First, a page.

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A school funding bill heard in Indiana’s legislature Thursday proposes to radically reshape the state’s education system by allowing families to use state money to pay for a wide range of services and effectively customize their children’s education.
The bill, Senate Bill 255, is on hold until next year, when lawmakers take up issues tied to the state budget. But its backers say it’s the start of a conversation about expanding school choice in the state, far beyond the scope of existing voucher programs.
For now, few details are available about how the program would work. But depending on how it takes shape and how many students participate, it could have a major impact on K-12 schools, graduation requirements and postgraduate paths, and give Indiana one of the most relaxed school choice policies in the country. And it would add to the financial pressures on public school systems that already stand to lose funding to voucher programs, while they try to improve low reading scores and college-going rates.
Lawmakers have already made nearly all Indiana children eligible for private school vouchers, on the premise that parents should be empowered to determine how educational dollars are spent.
But critics say these voucher programs aren’t reaching the students they were originally intended to help — those from low-income backgrounds who are attending failing schools.
Families could choose programs a la carte
Indiana’s existing voucher programs allow students to use state funding for private school, or for special education services outside of public school. A new program also allocates funding for career training.
Under the new proposal, those programs would be combined into a new program, with relaxed requirements that allow families to use state funding to purchase classes and services a la carte from schools, tutors, and other approved organizations.
So a student could take a chemistry class at a public school, a math class at a private school, and music lessons with a professional musician, said Indiana State Treasurer Daniel Elliott, who spoke in support of the bill at the Senate Appropriations Committee Thursday.
Lawmakers at Thursday’s hearing listened to concerns about the bill from a wide array of groups, including the Indiana School Boards Association, the Indiana Association of School Principals, the Indiana Catholic Conference, and home-schooling advocates.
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The bill’s fiscal note estimates that state expenditures would increase by $46 million just for the cost of migrating students from the existing voucher programs to the new funding pool.
Author Sen. Ryan Mishler, a Republican from Mishawaka, said he wanted to begin the conversation about the proposal this year and expects it to continue through the summer.
Mishler notably voiced opposition to last year’s expansion of the school voucher program, citing concerns about a lack of accountability at private schools. In introducing the bill, he said he hoped to offer even more flexibility to Indiana parents.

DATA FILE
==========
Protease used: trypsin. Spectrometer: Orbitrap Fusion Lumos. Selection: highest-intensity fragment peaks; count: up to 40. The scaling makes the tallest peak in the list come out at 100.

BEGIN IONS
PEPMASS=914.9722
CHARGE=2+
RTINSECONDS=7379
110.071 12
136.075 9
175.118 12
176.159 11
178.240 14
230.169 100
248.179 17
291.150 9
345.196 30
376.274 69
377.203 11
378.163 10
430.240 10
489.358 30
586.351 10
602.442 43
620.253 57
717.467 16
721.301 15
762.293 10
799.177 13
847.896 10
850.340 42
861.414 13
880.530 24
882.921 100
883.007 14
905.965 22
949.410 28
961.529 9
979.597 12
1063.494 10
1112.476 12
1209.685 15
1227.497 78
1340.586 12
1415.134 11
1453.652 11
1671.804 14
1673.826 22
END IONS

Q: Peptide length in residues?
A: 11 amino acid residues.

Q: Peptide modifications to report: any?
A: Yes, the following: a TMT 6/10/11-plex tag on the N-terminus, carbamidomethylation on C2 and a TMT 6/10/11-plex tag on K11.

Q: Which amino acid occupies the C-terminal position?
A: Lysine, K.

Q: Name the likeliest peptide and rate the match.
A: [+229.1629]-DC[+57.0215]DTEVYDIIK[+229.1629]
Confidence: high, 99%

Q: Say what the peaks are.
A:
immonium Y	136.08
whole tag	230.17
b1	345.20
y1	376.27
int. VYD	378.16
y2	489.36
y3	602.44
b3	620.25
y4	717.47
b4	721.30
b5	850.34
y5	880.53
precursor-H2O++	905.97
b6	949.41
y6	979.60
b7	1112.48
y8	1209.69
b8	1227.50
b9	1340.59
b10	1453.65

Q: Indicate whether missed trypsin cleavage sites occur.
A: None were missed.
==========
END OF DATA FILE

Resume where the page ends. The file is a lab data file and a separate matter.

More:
“If we really want to make a difference, we need to give parents more than two choices,” said Elliott. “We need to give them the option to create their child’s unique educational pathway.”
How the money would move
The grant program in Senate Bill 255 would function like an expanded version of the existing Education Scholarship Account program, which allows families of students with disabilities to use funds on services outside their schools. It would replace the education scholarships, the state voucher program, and the new Career Scholarship Accounts established last year.
Under the bill, students enrolled in a public school could receive 50% of the foundation grant amount — around $3,000 in 2023 — to spend on services outside of their school’s jurisdiction, likely making an impact on their school’s funding. Students enrolled in private school would receive 90% of the foundation grant amount.
They could use the funds to pay for expenses like tuition and fees at a private school, services for a disability, extracurricular activities provided by a school, apprenticeships, and transportation.
While home-schooled students were included in the bill draft, Mishler and Elliott said they would change the bill to exclude them from the funding and the accompanying requirements of state oversight.
Lawmakers raised questions about the additional cost, as well as the increased workload for the treasurer’s office, which would administer the combined program.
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Schools may need to price their classes at a credit hour rate, according to Elliott. And parents would be responsible for transporting their children to different schools and classes.
Sen. Shelli Yoder, a Bloomington Democrat, said the transportation issue raised concerns about equity, as parents who can’t drive their children to different schools likely wouldn’t be able to benefit from the program.
Elliott said that it’s likely very few families would take advantage of the program.
Currently around 90,000 students attend private schools in Indiana, compared with over 1 million students who attend public schools. Recent data shows that voucher use grew by 30% over last year, compared with a 5% increase in private school enrollment, suggesting that most of the beneficiaries of vouchers are families whose children are already in private schools.
For the career scholarship accounts, just over 200 students received vouchers in the first year. The program, which offers students state funding to take career training courses outside their schools, is a centerpiece of GOP lawmakers’ plans to “reinvent high school” in 2023.
Senate Bill 255 is not expected to be heard again in the 2024 session.
Aleksandra Appleton covers Indiana education policy and writes about K-12 schools across the state. Contact her at email@example.com.